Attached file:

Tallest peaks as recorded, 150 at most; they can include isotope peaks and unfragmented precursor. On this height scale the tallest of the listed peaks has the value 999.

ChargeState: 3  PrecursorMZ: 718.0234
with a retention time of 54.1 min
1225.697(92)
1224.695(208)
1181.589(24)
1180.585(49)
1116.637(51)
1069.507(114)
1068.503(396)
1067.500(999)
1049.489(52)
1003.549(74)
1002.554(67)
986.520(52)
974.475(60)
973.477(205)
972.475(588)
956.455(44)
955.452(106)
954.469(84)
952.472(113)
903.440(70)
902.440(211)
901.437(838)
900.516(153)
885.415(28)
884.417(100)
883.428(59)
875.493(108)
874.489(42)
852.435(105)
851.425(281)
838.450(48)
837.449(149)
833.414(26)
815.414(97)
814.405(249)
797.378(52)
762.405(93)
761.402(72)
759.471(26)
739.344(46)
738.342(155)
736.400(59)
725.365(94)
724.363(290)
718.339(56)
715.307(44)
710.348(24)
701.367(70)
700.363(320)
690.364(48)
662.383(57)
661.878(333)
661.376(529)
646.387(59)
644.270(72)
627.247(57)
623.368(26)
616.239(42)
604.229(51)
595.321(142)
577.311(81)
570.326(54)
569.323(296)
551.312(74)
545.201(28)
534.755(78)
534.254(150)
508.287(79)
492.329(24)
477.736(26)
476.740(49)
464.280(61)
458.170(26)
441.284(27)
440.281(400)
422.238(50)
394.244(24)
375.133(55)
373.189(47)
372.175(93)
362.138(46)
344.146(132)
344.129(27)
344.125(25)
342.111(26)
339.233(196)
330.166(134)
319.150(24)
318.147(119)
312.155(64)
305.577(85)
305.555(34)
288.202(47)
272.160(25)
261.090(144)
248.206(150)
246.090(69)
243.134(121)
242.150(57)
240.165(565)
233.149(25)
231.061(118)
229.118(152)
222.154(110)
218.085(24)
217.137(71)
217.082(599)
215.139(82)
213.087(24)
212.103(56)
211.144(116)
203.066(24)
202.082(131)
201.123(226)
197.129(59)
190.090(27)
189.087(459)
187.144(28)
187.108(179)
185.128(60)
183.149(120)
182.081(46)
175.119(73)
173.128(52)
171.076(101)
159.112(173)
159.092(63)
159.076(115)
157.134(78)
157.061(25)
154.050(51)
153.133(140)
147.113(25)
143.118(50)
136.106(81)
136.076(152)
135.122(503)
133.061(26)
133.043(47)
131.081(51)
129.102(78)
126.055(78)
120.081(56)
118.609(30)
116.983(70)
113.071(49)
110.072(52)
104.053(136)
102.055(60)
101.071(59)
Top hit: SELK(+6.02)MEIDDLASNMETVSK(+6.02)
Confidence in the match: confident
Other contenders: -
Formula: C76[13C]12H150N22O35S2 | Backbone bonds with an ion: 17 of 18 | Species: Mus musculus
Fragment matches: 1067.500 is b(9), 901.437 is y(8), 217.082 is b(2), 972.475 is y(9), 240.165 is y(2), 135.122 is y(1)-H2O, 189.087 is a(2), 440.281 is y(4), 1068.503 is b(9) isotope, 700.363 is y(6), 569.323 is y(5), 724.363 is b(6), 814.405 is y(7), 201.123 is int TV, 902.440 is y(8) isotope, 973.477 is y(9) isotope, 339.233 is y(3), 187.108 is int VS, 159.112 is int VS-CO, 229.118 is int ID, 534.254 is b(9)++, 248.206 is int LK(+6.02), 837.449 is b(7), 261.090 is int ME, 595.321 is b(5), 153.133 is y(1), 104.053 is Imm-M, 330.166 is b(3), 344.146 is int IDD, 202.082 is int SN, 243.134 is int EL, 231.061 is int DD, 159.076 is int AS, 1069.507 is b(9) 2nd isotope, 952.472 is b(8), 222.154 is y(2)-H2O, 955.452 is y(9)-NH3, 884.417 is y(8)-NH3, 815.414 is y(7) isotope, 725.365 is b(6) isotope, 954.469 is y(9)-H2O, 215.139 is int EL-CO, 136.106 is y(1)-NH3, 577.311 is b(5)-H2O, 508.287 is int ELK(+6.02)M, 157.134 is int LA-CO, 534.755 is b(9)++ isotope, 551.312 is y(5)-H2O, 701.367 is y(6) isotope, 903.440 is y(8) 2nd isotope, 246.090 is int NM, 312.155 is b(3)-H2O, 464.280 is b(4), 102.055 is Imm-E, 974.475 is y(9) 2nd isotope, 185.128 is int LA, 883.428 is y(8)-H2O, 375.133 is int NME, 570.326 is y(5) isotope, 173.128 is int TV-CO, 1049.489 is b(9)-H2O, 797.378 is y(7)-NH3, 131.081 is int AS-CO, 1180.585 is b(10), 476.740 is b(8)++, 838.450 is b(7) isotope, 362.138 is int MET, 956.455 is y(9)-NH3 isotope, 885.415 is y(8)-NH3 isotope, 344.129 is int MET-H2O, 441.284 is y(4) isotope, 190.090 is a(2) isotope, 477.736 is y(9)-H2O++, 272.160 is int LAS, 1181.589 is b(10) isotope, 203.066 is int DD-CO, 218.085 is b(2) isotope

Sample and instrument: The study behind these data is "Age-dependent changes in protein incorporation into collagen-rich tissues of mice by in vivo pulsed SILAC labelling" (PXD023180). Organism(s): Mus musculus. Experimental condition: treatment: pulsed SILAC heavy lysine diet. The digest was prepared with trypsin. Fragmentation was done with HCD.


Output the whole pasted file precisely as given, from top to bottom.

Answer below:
Tallest peaks as recorded, 150 at most; they can include isotope peaks and unfragmented precursor. On this height scale the tallest of the listed peaks has the value 999.

ChargeState: 3  PrecursorMZ: 718.0234
with a retention time of 54.1 min
1225.697(92)
1224.695(208)
1181.589(24)
1180.585(49)
1116.637(51)
1069.507(114)
1068.503(396)
1067.500(999)
1049.489(52)
1003.549(74)
1002.554(67)
986.520(52)
974.475(60)
973.477(205)
972.475(588)
956.455(44)
955.452(106)
954.469(84)
952.472(113)
903.440(70)
902.440(211)
901.437(838)
900.516(153)
885.415(28)
884.417(100)
883.428(59)
875.493(108)
874.489(42)
852.435(105)
851.425(281)
838.450(48)
837.449(149)
833.414(26)
815.414(97)
814.405(249)
797.378(52)
762.405(93)
761.402(72)
759.471(26)
739.344(46)
738.342(155)
736.400(59)
725.365(94)
724.363(290)
718.339(56)
715.307(44)
710.348(24)
701.367(70)
700.363(320)
690.364(48)
662.383(57)
661.878(333)
661.376(529)
646.387(59)
644.270(72)
627.247(57)
623.368(26)
616.239(42)
604.229(51)
595.321(142)
577.311(81)
570.326(54)
569.323(296)
551.312(74)
545.201(28)
534.755(78)
534.254(150)
508.287(79)
492.329(24)
477.736(26)
476.740(49)
464.280(61)
458.170(26)
441.284(27)
440.281(400)
422.238(50)
394.244(24)
375.133(55)
373.189(47)
372.175(93)
362.138(46)
344.146(132)
344.129(27)
344.125(25)
342.111(26)
339.233(196)
330.166(134)
319.150(24)
318.147(119)
312.155(64)
305.577(85)
305.555(34)
288.202(47)
272.160(25)
261.090(144)
248.206(150)
246.090(69)
243.134(121)
242.150(57)
240.165(565)
233.149(25)
231.061(118)
229.118(152)
222.154(110)
218.085(24)
217.137(71)
217.082(599)
215.139(82)
213.087(24)
212.103(56)
211.144(116)
203.066(24)
202.082(131)
201.123(226)
197.129(59)
190.090(27)
189.087(459)
187.144(28)
187.108(179)
185.128(60)
183.149(120)
182.081(46)
175.119(73)
173.128(52)
171.076(101)
159.112(173)
159.092(63)
159.076(115)
157.134(78)
157.061(25)
154.050(51)
153.133(140)
147.113(25)
143.118(50)
136.106(81)
136.076(152)
135.122(503)
133.061(26)
133.043(47)
131.081(51)
129.102(78)
126.055(78)
120.081(56)
118.609(30)
116.983(70)
113.071(49)
110.072(52)
104.053(136)
102.055(60)
101.071(59)
Top hit: SELK(+6.02)MEIDDLASNMETVSK(+6.02)
Confidence in the match: confident
Other contenders: -
Formula: C76[13C]12H150N22O35S2 | Backbone bonds with an ion: 17 of 18 | Species: Mus musculus
Fragment matches: 1067.500 is b(9), 901.437 is y(8), 217.082 is b(2), 972.475 is y(9), 240.165 is y(2), 135.122 is y(1)-H2O, 189.087 is a(2), 440.281 is y(4), 1068.503 is b(9) isotope, 700.363 is y(6), 569.323 is y(5), 724.363 is b(6), 814.405 is y(7), 201.123 is int TV, 902.440 is y(8) isotope, 973.477 is y(9) isotope, 339.233 is y(3), 187.108 is int VS, 159.112 is int VS-CO, 229.118 is int ID, 534.254 is b(9)++, 248.206 is int LK(+6.02), 837.449 is b(7), 261.090 is int ME, 595.321 is b(5), 153.133 is y(1), 104.053 is Imm-M, 330.166 is b(3), 344.146 is int IDD, 202.082 is int SN, 243.134 is int EL, 231.061 is int DD, 159.076 is int AS, 1069.507 is b(9) 2nd isotope, 952.472 is b(8), 222.154 is y(2)-H2O, 955.452 is y(9)-NH3, 884.417 is y(8)-NH3, 815.414 is y(7) isotope, 725.365 is b(6) isotope, 954.469 is y(9)-H2O, 215.139 is int EL-CO, 136.106 is y(1)-NH3, 577.311 is b(5)-H2O, 508.287 is int ELK(+6.02)M, 157.134 is int LA-CO, 534.755 is b(9)++ isotope, 551.312 is y(5)-H2O, 701.367 is y(6) isotope, 903.440 is y(8) 2nd isotope, 246.090 is int NM, 312.155 is b(3)-H2O, 464.280 is b(4), 102.055 is Imm-E, 974.475 is y(9) 2nd isotope, 185.128 is int LA, 883.428 is y(8)-H2O, 375.133 is int NME, 570.326 is y(5) isotope, 173.128 is int TV-CO, 1049.489 is b(9)-H2O, 797.378 is y(7)-NH3, 131.081 is int AS-CO, 1180.585 is b(10), 476.740 is b(8)++, 838.450 is b(7) isotope, 362.138 is int MET, 956.455 is y(9)-NH3 isotope, 885.415 is y(8)-NH3 isotope, 344.129 is int MET-H2O, 441.284 is y(4) isotope, 190.090 is a(2) isotope, 477.736 is y(9)-H2O++, 272.160 is int LAS, 1181.589 is b(10) isotope, 203.066 is int DD-CO, 218.085 is b(2) isotope

Sample and instrument: The study behind these data is "Age-dependent changes in protein incorporation into collagen-rich tissues of mice by in vivo pulsed SILAC labelling" (PXD023180). Organism(s): Mus musculus. Experimental condition: treatment: pulsed SILAC heavy lysine diet. The digest was prepared with trypsin. Fragmentation was done with HCD.